How a chance discovery in 1891 created an entirely new market for Cork today

by | Apr 3, 2024 | General

Cork is a natural material known since Antiquity (Phoenicians and Greeks), mainly as a floating material as well as a sealant for bottles and jars. However, it was only in the late 19th century that people began to understand some of the many other attributes of this unique material. 

One cork product in particular: Expanded Cork Agglomerate was discovered by accident by a US lifejacket manufacturer John Smith of New York who patented the product in July 1891:

In those days lifejackets were made using canvas vests filled with cork granules in tubes or metal cylinders which kept the canvas stretched, until the filling was finished. One night, a cylinder filled with granules was forgotten and accidently rolled into a boiler. 

The next day while cleaning out the furnace it was discovered that the heat had not consumed the cork inside the tube, but rather had turned the granules into a perfectly aggregated dark brown cylindrical mass. Heat in the furnace had expanded the granules, which compressed and became a solid block agglutinated by the natural resin in the cork.

Nowadays Expanded Cork Agglomerate, commonly known as Insulation Cork Board (ICB), is produced by exposing the cork granulate (without any additives) simultaneously to a temperature of 335 ° C and a pressure of 0.5 Kg / cm2 for 20 minutes. 

In this process, the cork granulate expands, (i.e. the free spaces between the individual granules are closed by the natural binder (suberin) of the wood material which is released in the process), and is formed into agglomerate blocks.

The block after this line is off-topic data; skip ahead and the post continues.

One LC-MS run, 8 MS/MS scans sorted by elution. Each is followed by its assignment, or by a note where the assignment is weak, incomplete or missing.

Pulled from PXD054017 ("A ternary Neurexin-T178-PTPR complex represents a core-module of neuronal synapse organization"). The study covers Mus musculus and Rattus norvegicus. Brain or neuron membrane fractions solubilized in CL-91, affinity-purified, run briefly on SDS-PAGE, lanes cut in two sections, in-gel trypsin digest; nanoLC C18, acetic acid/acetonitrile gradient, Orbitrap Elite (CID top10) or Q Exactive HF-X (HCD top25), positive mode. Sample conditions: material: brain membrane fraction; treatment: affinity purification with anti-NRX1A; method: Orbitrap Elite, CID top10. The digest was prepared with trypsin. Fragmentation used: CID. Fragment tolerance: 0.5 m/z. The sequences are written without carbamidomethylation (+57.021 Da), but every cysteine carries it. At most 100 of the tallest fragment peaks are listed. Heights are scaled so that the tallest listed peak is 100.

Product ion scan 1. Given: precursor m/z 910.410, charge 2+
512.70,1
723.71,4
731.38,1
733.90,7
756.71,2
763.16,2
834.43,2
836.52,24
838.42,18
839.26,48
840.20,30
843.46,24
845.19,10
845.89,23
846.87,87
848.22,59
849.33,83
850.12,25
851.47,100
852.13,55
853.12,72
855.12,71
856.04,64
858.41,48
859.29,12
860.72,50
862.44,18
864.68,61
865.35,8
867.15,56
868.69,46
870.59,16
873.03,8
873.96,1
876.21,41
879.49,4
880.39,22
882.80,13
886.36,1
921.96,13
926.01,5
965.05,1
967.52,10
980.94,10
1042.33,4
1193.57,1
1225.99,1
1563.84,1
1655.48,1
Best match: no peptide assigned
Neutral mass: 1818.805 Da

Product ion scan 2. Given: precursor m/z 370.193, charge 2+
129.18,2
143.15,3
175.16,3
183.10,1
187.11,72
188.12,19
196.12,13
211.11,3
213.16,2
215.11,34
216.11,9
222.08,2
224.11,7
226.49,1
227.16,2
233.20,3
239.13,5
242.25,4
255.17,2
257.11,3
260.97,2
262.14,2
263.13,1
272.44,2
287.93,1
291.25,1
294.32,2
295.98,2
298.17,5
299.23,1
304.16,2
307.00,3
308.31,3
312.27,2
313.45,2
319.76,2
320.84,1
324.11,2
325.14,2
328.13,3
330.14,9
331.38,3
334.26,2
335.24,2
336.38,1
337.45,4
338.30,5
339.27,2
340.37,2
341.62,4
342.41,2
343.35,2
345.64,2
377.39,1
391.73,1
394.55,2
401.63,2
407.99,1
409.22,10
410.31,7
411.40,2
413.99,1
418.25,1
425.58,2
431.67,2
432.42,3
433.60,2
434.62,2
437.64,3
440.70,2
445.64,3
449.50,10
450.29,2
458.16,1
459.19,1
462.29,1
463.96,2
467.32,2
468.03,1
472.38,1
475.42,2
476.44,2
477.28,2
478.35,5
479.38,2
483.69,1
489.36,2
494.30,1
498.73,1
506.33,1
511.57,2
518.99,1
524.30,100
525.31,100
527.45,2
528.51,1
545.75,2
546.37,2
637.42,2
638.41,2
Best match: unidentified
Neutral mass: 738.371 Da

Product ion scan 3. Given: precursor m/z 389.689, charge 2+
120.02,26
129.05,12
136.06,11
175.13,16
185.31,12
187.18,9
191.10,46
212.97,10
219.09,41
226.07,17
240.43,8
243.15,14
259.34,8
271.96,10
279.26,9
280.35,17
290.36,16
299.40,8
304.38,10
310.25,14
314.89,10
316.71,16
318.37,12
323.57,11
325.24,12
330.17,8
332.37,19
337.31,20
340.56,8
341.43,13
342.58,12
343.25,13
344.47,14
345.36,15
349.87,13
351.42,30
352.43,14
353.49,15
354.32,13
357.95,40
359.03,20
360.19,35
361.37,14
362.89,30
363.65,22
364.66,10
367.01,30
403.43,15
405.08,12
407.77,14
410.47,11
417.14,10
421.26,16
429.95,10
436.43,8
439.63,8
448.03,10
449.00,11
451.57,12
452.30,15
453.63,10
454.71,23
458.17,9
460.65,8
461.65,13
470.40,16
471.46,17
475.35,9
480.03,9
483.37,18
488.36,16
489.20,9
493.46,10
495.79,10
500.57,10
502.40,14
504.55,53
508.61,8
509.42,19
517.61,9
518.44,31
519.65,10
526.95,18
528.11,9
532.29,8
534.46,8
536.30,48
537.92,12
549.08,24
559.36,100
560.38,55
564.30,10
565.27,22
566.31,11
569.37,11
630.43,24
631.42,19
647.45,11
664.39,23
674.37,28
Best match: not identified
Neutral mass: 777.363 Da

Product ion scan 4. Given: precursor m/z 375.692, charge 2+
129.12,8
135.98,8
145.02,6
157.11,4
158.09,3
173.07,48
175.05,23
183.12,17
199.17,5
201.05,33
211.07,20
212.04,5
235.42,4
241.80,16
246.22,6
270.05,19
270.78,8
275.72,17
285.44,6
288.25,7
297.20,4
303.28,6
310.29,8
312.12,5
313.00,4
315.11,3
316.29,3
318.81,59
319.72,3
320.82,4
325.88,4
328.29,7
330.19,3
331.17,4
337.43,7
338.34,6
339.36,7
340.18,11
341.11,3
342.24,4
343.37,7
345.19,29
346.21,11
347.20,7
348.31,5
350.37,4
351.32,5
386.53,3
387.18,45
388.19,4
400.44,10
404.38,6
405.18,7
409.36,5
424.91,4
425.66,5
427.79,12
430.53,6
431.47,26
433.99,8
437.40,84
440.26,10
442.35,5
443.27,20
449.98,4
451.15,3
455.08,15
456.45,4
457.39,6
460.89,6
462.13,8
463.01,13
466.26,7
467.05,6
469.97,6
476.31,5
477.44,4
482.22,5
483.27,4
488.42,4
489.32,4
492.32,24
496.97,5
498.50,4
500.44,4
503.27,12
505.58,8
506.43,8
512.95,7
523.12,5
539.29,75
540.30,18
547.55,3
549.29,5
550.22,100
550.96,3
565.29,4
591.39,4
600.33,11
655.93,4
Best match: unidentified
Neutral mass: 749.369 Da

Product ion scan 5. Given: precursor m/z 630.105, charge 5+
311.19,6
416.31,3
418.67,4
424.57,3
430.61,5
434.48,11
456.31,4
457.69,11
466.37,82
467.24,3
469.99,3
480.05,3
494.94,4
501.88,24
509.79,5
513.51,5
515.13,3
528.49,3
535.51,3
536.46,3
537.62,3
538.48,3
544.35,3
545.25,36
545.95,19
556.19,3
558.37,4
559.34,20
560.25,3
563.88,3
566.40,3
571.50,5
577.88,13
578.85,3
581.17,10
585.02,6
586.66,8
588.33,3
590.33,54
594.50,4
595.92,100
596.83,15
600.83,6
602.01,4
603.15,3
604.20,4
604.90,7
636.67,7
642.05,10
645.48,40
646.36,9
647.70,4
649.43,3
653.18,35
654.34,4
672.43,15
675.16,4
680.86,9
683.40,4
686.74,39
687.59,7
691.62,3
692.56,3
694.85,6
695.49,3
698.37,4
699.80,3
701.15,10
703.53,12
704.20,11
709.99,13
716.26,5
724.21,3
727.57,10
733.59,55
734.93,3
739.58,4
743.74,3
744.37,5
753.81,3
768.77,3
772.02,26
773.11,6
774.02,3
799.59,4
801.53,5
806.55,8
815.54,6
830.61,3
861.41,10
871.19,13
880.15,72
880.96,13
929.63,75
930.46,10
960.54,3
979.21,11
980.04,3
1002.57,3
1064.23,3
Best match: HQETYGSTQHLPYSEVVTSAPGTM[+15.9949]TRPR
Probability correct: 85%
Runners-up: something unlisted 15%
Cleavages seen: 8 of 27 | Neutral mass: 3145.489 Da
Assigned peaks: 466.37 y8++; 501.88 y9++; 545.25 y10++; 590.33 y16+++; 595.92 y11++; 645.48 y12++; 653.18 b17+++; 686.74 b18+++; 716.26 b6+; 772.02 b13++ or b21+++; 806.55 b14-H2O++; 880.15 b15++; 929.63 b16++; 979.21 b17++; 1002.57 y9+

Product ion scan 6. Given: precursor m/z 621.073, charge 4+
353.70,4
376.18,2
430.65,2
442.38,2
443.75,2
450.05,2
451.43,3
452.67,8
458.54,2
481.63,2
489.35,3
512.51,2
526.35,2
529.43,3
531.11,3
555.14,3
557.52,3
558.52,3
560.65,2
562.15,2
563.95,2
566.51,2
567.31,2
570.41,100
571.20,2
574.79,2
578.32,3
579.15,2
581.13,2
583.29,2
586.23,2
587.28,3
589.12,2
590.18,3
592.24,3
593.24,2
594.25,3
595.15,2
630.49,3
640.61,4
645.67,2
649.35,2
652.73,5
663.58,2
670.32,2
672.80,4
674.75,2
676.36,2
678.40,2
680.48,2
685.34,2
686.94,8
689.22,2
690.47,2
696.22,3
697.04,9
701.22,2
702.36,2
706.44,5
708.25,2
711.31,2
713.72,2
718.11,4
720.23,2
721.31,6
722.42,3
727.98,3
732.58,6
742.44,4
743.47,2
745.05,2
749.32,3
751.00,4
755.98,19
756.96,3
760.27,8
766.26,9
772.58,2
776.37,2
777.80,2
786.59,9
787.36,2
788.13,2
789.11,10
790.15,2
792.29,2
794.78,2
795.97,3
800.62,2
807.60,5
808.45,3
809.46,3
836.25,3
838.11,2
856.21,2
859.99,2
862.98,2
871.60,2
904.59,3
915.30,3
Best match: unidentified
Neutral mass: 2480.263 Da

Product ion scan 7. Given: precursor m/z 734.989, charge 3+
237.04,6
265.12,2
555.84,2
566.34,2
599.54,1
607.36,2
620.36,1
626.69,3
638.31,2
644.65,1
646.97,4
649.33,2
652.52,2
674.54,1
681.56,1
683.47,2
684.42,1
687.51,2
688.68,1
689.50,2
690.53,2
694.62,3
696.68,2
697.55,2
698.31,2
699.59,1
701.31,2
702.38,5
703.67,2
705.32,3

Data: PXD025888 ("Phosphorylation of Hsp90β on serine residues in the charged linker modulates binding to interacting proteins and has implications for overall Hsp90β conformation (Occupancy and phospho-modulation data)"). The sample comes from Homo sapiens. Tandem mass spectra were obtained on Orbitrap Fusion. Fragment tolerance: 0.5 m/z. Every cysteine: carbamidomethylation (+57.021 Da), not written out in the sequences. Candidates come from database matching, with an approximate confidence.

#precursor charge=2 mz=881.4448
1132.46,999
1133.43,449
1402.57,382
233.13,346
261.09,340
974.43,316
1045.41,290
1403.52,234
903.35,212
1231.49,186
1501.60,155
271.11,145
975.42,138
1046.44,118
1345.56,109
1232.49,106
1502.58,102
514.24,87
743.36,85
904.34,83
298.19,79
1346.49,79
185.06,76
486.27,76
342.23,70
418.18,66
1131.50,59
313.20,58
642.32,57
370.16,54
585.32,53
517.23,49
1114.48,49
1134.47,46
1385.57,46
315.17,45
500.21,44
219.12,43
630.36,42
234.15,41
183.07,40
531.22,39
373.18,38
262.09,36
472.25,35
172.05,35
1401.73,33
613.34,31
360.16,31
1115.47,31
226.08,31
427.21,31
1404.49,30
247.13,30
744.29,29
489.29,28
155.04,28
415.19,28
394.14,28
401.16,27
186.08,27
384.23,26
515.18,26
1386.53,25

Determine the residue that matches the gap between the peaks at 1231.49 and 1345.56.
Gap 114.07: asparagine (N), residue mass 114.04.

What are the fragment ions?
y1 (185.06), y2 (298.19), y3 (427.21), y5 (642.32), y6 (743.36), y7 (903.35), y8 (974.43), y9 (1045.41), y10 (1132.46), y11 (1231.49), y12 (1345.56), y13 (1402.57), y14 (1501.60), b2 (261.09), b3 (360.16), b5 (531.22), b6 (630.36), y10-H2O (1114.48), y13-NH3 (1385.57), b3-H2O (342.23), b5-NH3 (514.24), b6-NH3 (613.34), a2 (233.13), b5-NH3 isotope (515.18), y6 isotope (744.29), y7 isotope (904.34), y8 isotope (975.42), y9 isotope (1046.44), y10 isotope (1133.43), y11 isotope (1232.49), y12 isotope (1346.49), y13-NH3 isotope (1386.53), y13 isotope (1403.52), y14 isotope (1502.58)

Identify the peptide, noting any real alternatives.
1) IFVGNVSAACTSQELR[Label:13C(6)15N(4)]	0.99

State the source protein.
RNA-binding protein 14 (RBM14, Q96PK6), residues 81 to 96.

The material is odourless and resistant to insects and rodents. Expanded cork does not age, which means that it maintains its properties while maintaining dimensional stability over the years. 

Because every cubic centimetre of cork contains approximately 40 million cells filled with microscopic amounts of air containing nitrogen and oxygen, it came to be realised that cork could also act as an insulator against temperature and sound.

Because of this, the building industry is now using more and more cork as architects seek to make buildings more energy efficient and use eco-friendly materials for insulation and to dampen sounds.

The cork reduces the propagation of surface and impact sounds. In the event of a fire, expanded cork does not emit any toxic gases. The material is completely recyclable and can be reused in construction. It is now used all over the world in the building trade for its thermal, acoustic and anti-vibration properties as well as its resistance to fire. 

This super-material is also appreciated more and more for its numerous other advantages: in addition to being a natural, biodegradable and renewable material, it is also a CO₂ sink, playing a key role in helping the environment.

For more information on how Expanded Cork is made today:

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